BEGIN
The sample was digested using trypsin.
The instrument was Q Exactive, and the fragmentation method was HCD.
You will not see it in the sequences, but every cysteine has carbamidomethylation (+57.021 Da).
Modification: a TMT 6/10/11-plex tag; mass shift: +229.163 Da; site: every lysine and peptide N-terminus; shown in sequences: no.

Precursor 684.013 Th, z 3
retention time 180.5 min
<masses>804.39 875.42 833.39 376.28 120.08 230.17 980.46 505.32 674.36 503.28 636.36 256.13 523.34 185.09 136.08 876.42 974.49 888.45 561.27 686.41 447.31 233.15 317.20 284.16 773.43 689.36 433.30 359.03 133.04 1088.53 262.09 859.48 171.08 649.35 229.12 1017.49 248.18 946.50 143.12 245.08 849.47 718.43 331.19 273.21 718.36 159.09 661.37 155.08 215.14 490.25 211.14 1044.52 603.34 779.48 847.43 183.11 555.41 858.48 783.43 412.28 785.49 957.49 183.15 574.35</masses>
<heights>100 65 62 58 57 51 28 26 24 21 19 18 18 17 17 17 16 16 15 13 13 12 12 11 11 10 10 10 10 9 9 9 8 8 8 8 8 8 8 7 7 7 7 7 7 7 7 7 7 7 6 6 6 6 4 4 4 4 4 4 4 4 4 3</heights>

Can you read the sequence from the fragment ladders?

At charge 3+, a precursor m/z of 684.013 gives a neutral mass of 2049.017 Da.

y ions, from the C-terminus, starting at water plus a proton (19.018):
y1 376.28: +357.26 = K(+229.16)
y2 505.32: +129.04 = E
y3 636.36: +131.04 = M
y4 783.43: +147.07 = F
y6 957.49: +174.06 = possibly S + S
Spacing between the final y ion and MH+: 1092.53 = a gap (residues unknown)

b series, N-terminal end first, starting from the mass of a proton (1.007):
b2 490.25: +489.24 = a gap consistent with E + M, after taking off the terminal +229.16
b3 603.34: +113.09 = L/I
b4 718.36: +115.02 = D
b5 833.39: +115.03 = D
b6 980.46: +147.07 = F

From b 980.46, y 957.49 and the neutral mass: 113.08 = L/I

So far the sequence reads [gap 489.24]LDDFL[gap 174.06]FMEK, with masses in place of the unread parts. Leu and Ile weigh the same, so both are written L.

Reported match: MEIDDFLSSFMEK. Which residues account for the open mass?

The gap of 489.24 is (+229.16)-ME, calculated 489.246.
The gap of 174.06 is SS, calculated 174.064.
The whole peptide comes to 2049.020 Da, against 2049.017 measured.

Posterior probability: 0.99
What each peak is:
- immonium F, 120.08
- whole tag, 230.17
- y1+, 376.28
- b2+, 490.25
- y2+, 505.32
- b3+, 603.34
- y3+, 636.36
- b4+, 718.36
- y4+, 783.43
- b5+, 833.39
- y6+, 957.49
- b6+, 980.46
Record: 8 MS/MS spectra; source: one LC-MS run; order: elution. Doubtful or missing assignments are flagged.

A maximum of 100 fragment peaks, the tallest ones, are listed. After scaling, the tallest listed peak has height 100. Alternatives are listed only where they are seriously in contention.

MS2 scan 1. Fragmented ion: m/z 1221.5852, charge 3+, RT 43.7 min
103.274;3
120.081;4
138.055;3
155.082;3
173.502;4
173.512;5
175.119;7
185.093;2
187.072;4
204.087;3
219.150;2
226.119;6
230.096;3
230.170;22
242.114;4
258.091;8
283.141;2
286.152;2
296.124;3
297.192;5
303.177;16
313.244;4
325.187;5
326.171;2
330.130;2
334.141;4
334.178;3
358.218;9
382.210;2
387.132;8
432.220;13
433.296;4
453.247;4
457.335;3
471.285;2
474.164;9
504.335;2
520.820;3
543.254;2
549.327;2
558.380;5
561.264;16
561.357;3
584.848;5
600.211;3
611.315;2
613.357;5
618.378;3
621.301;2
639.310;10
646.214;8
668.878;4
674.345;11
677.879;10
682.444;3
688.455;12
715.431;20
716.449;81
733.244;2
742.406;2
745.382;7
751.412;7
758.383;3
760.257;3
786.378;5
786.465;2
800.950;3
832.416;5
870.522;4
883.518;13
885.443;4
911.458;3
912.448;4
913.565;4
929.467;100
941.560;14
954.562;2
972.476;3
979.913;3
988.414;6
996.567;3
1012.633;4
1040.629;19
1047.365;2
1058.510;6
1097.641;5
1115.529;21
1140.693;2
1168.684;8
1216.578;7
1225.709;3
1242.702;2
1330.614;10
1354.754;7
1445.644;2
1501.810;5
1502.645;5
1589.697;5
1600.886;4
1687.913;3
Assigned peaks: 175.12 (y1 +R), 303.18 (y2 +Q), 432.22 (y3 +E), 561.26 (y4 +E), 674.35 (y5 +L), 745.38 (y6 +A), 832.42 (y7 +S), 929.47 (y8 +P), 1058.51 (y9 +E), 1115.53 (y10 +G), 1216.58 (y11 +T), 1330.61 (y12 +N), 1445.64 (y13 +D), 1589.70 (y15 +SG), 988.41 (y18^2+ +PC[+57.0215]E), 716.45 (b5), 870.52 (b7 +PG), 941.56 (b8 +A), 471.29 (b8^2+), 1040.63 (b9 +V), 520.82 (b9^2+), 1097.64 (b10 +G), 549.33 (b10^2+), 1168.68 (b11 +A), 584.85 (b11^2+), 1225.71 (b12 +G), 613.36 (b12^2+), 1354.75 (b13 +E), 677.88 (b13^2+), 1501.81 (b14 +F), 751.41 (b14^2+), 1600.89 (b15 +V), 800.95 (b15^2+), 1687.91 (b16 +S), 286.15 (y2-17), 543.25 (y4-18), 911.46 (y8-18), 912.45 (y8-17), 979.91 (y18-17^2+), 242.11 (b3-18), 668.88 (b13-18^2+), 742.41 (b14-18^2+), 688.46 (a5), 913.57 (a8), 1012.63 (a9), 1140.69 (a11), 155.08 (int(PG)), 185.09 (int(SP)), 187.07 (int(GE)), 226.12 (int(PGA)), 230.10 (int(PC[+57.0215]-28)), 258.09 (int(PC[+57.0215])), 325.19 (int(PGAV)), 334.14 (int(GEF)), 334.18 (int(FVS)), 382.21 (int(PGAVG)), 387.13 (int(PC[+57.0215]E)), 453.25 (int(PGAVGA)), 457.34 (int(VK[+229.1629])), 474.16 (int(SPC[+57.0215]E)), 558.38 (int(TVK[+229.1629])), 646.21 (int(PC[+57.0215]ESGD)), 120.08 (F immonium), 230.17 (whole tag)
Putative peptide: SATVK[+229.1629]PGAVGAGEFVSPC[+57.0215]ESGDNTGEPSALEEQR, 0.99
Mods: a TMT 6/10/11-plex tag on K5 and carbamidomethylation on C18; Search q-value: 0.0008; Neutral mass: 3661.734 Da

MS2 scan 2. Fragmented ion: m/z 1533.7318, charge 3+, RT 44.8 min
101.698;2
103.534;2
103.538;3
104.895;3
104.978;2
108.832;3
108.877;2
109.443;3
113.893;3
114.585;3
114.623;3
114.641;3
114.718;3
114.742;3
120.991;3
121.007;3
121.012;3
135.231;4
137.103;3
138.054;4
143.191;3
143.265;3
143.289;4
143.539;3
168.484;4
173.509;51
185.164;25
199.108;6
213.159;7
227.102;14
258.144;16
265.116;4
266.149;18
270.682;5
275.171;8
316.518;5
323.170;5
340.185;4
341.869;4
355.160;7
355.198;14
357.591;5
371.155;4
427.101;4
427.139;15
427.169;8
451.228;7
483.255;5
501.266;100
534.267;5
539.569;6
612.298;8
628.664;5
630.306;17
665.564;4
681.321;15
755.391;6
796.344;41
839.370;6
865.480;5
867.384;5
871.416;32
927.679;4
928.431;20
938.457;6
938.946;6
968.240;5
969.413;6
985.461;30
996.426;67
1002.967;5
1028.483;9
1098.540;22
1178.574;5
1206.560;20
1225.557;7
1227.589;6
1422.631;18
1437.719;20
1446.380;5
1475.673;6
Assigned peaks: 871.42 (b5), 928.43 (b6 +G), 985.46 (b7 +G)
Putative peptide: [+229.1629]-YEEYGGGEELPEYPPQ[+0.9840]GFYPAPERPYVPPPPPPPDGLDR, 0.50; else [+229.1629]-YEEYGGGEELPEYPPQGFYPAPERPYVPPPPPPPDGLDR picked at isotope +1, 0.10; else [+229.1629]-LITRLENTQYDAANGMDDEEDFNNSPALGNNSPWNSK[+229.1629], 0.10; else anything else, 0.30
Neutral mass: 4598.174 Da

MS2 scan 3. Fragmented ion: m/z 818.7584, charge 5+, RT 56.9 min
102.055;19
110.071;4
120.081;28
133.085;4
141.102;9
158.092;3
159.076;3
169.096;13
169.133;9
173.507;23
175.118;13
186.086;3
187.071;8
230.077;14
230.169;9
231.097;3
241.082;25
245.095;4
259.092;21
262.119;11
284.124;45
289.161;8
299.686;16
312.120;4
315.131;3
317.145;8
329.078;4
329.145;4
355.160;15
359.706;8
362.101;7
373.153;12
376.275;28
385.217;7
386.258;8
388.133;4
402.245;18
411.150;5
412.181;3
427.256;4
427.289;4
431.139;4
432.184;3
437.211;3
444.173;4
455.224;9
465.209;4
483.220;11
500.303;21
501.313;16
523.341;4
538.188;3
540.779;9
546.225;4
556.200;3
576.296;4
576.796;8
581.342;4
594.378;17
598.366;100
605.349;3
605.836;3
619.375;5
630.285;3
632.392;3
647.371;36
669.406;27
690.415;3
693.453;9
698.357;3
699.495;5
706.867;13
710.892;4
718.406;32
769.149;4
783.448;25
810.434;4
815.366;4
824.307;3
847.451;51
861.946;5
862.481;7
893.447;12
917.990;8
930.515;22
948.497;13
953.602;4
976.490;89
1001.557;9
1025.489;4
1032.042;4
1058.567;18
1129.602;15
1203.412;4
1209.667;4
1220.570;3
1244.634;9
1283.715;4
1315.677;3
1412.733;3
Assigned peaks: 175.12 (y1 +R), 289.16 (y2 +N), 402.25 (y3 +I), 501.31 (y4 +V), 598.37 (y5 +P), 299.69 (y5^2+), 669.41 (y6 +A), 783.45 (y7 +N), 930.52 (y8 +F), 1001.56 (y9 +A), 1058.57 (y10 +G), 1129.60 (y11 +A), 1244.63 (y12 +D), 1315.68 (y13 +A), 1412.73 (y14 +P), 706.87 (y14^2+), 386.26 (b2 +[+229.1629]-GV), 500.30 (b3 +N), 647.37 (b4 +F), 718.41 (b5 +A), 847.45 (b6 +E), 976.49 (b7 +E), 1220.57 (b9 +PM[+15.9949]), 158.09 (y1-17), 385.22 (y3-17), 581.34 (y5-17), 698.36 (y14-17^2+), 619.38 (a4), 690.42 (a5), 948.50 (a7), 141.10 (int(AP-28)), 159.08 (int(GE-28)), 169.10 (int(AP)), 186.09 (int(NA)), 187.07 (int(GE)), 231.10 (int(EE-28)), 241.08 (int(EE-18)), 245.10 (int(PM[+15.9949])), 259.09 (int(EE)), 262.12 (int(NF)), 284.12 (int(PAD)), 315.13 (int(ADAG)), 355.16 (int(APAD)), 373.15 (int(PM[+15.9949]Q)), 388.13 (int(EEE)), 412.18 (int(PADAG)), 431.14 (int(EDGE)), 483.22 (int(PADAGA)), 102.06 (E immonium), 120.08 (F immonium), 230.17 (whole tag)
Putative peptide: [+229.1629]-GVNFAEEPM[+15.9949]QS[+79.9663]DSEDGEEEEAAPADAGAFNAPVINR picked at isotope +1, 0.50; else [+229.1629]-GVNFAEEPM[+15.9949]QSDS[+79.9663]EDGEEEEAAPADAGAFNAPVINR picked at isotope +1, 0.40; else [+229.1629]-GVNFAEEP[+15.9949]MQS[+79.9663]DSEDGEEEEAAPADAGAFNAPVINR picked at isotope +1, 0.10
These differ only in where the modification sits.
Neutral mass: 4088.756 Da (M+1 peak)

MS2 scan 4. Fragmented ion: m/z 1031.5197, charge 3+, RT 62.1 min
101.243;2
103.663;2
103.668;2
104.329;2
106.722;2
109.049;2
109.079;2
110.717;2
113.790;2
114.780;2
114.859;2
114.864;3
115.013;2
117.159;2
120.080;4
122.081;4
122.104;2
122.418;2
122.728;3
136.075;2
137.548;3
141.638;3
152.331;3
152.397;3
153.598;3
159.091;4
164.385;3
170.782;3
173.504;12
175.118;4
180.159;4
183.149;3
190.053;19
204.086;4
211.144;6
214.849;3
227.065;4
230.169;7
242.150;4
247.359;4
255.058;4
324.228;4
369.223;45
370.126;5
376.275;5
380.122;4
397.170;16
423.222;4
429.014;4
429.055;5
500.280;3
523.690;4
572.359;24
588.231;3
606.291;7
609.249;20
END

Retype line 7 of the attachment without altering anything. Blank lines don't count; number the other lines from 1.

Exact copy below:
<masses>804.39 875.42 833.39 376.28 120.08 230.17 980.46 505.32 674.36 503.28 636.36 256.13 523.34 185.09 136.08 876.42 974.49 888.45 561.27 686.41 447.31 233.15 317.20 284.16 773.43 689.36 433.30 359.03 133.04 1088.53 262.09 859.48 171.08 649.35 229.12 1017.49 248.18 946.50 143.12 245.08 849.47 718.43 331.19 273.21 718.36 159.09 661.37 155.08 215.14 490.25 211.14 1044.52 603.34 779.48 847.43 183.11 555.41 858.48 783.43 412.28 785.49 957.49 183.15 574.35</masses>